This command shows the name of the files changed without the commit id and using lowercase a and d filters instruct this to not include Add or Delete changes (for further information on diff-tree see the docs).

Following this we need to filter to just Bicep file changes and then publish those changes like before e.g.

git diff-tree --no-commit-id --name-only --diff-filter=ad -r $(Build.SourceVersion) | Where-Object {$_.EndsWith('.bicep')} | Foreach-Object {
    $moduleName = ($_ | Resolve-Path -Relative) -replace "^./" -replace '\..*'
    Write-Host "Updating module $moduleName with version $version"
    az bicep publish --file $_ --target br:$(registryName).azurecr.io/$(modulePrefix)${moduleName}:${version}
}

Now we have the full PowerShell script we can add that to the pipeline using the AzureCLI task, include an install step for Bicep and then the complete pipeline looks like this:

trigger:
  branches:
    include:
    - main
  paths:
    include:
    - '*.bicep'

pr: none

variables:
  isMain: $[eq(variables['Build.SourceBranch'], 'refs/heads/main')]
  modulePrefix: 'bicep/'

jobs:
- job: modules
  displayName: 'Publish Bicep Modules'
  condition: eq(variables.isMain, 'true')
  pool:
    vmImage: ubuntu-latest
  steps:
  - task: AzureCLI@2
    displayName: 'Publish/Update Modules to Registry'
    inputs:
      azureSubscription: $(azureSubscription)
      scriptType: 'pscore'
      scriptLocation: inlineScript
      inlineScript: |
        az bicep install
        $version = Get-Date -f 'yyyy-MM-dd'
        $publishedModules = $(az acr repository list --name $(registryName) --query "[?contains(@, '$(modulePrefix)')]" -o tsv)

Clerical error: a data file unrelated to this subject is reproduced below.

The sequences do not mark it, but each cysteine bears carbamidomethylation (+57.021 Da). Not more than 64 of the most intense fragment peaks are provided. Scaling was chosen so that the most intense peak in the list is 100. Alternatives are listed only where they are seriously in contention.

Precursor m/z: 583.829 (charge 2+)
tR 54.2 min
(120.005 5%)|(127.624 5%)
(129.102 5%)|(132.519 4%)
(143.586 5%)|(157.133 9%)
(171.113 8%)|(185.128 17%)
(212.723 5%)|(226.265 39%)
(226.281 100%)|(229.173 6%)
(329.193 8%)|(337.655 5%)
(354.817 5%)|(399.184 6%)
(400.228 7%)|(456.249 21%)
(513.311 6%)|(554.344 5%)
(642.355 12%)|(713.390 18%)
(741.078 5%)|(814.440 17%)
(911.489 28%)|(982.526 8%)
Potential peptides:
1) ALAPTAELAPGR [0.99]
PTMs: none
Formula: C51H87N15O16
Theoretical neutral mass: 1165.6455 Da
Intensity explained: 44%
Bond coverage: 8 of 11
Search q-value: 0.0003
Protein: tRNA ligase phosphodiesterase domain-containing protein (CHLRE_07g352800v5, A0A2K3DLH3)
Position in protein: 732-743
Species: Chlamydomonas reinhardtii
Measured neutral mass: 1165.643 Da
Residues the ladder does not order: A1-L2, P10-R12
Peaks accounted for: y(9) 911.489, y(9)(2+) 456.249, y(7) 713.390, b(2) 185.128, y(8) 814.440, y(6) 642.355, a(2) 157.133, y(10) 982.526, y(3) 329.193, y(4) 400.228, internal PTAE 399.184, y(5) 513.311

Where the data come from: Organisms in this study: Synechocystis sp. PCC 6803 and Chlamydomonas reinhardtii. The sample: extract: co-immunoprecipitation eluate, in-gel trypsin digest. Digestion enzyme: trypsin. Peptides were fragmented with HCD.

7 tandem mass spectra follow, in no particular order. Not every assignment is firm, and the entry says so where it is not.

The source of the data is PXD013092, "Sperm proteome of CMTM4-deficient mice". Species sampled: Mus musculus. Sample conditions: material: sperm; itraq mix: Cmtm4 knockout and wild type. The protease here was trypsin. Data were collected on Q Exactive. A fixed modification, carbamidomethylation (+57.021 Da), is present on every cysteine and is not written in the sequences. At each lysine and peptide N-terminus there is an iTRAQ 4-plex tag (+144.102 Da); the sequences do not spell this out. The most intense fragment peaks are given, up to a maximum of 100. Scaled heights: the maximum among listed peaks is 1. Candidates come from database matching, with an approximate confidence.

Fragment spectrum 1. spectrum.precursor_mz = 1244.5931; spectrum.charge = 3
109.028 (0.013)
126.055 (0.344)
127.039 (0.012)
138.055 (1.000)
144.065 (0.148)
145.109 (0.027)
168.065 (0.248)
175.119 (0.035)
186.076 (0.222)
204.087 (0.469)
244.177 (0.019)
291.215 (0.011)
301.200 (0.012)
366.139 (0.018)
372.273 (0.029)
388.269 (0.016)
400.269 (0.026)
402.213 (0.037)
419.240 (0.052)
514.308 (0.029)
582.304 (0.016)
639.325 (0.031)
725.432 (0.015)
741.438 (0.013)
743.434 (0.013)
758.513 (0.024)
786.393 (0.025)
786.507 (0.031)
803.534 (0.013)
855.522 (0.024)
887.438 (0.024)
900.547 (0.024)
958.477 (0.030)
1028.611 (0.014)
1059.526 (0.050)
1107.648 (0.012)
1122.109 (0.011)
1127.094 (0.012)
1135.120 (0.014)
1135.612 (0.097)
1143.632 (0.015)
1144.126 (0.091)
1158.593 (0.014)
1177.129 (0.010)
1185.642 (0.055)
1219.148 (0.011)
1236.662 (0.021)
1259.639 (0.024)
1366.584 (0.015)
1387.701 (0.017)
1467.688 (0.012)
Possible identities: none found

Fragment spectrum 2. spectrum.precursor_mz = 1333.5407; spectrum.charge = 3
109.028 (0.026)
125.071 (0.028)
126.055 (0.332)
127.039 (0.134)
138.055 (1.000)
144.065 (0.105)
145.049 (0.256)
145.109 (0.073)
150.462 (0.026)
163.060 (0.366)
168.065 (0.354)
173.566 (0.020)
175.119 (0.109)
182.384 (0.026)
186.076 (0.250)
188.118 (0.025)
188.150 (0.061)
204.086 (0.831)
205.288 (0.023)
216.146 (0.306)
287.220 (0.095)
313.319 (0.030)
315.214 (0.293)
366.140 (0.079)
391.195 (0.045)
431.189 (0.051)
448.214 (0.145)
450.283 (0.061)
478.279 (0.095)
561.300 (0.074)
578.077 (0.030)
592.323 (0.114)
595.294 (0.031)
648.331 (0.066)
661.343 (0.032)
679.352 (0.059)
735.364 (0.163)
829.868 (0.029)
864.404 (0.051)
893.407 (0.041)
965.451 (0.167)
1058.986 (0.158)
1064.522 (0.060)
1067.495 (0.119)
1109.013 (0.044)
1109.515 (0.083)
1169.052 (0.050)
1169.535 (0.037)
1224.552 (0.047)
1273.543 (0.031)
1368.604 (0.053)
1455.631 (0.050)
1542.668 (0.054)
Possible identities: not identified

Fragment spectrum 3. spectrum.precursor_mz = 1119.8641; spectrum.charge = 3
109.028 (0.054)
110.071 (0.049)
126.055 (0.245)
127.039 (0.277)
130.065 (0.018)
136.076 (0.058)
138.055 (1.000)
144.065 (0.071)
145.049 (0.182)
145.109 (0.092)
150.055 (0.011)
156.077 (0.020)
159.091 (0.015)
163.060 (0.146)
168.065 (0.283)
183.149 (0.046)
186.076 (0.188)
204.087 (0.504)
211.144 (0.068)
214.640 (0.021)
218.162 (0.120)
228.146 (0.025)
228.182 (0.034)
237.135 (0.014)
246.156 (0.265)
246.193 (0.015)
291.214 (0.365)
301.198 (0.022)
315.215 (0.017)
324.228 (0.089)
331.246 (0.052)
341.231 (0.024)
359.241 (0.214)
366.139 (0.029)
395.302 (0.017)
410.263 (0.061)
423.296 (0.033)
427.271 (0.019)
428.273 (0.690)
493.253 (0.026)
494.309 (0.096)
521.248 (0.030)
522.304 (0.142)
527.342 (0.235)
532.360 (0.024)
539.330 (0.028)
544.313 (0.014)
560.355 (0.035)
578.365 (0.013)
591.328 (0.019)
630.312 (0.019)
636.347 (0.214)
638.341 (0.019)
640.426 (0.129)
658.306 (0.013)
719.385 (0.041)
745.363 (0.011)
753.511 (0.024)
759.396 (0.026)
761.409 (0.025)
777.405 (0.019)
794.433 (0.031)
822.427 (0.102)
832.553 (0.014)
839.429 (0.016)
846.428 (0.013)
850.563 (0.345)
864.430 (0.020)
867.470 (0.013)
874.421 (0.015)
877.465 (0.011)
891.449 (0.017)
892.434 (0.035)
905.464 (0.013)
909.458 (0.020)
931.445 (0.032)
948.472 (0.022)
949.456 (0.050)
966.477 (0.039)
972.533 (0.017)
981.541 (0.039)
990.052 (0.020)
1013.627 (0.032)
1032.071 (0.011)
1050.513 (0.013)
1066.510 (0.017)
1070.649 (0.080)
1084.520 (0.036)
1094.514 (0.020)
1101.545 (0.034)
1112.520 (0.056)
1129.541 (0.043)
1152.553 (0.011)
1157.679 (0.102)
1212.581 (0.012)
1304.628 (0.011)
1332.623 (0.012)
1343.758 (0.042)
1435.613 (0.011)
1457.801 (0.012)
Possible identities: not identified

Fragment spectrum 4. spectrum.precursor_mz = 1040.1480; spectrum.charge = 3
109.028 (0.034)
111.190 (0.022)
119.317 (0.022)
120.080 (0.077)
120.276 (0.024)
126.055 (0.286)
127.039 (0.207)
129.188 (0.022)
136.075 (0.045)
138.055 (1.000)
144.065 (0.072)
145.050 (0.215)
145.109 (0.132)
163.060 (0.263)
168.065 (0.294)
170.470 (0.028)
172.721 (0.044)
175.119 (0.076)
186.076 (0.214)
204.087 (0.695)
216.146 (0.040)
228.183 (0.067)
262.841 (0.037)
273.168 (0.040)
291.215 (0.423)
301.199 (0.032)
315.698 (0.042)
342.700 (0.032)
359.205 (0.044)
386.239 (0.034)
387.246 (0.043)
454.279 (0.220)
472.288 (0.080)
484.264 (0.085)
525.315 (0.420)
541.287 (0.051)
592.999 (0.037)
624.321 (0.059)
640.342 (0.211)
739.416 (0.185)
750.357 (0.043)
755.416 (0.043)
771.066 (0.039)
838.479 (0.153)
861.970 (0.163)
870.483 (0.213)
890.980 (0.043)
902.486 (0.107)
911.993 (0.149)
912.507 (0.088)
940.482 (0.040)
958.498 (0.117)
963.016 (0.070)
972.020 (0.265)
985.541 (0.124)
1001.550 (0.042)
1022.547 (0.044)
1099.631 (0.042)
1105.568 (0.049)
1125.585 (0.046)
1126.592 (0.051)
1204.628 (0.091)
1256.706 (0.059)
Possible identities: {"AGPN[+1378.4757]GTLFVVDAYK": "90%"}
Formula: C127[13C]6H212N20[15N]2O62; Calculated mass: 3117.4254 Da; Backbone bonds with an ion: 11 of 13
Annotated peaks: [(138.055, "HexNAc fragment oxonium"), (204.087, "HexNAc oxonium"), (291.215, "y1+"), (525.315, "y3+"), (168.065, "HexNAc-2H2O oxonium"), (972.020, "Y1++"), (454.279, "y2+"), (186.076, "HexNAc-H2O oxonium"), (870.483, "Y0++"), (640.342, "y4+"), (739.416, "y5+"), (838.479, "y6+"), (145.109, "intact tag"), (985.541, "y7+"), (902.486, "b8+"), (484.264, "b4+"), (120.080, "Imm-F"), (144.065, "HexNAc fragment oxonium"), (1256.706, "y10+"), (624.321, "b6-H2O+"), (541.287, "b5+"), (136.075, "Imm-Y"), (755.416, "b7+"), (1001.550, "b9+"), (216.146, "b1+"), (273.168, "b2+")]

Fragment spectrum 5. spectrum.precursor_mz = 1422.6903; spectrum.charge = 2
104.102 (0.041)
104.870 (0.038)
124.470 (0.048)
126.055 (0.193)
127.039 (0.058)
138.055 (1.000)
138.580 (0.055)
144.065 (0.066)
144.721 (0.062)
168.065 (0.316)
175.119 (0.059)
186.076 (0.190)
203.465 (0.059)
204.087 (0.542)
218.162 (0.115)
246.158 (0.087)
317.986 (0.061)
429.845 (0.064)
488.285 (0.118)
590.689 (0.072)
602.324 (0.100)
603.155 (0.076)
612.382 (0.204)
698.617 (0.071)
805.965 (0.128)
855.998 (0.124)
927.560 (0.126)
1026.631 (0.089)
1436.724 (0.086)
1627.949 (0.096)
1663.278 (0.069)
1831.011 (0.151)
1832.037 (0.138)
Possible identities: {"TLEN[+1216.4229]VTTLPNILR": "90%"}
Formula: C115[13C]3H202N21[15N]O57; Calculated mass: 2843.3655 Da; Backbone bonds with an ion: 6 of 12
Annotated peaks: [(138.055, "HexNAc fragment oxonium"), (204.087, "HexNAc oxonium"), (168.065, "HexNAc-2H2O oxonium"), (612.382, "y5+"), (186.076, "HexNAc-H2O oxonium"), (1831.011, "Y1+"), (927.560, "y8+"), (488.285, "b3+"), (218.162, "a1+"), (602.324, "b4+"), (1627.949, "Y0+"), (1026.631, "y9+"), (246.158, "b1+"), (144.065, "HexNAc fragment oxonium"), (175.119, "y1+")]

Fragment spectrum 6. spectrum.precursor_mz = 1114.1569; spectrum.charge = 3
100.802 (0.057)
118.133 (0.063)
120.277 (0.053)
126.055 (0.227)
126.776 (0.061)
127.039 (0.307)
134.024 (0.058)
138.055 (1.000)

Get-ChildItem -Recurse -Path ./*.bicep | Foreach-Object {
          $filename = ($_ | Resolve-Path -Relative) -replace "^./" -replace '\..*'
          # Check if module already exists in the registry
          If (-not ($publishedModules ?? @()).Contains(("$(modulePrefix)" + $filename))) {
            Write-Host "Adding new module $filename with version $version"
            az bicep publish --file $_ --target br:$(registryName).azurecr.io/bicep/${filename}:${version}
          }
        }

        git diff-tree --no-commit-id --name-only --diff-filter=ad -r $(Build.SourceVersion) | Where-Object {$_.EndsWith('.bicep')} | Foreach-Object {
          $moduleName = ($_ | Resolve-Path -Relative) -replace "^./" -replace '\..*'
          Write-Host "Updating module $moduleName with version $version"
          az bicep publish --file $_ --target br:$(registryName).azurecr.io/$(modulePrefix)${moduleName}:${version}
        }

Consume Registry Modules

Now we have the shared modules in the registry, how do we use them? As it turns out it’s quite simple as shown in the Microsoft docs e.g.

module storageModule 'br:devcrdevopsuks.azurecr.io/bicep/modules/storage:2022-01-23' = {

Using the registry name and the module path can make this quite long and a lot to type in every time. We can however use a Bicep config file to create an alias and include the registry and module path (see the Microsoft docs for more detail) e.g.

{
  "moduleAliases": {
    "br": {
      "DevOps": {
        "registry": "devcrdevopsuks.azurecr.io",
        "modulePath": "bicep/modules"
      }
    }
  }
}

Now the name is more concise e.g.

module storageModule 'br/DevOps:storage:2022-01-23' = {

Conclusion

I have to say I like the option of using an ACR as a Bicep registry and by automating the maintenance of adding/updating the modules it makes sharing changes very easy.

The only thing that bothered me was that (at the time of writing) Visual Studio Code does not provide intellisense on which modules are available in the registry. Hopefully this will change in the future but in the meantime this handy PowerShell script will output the information about the registry modules and available versions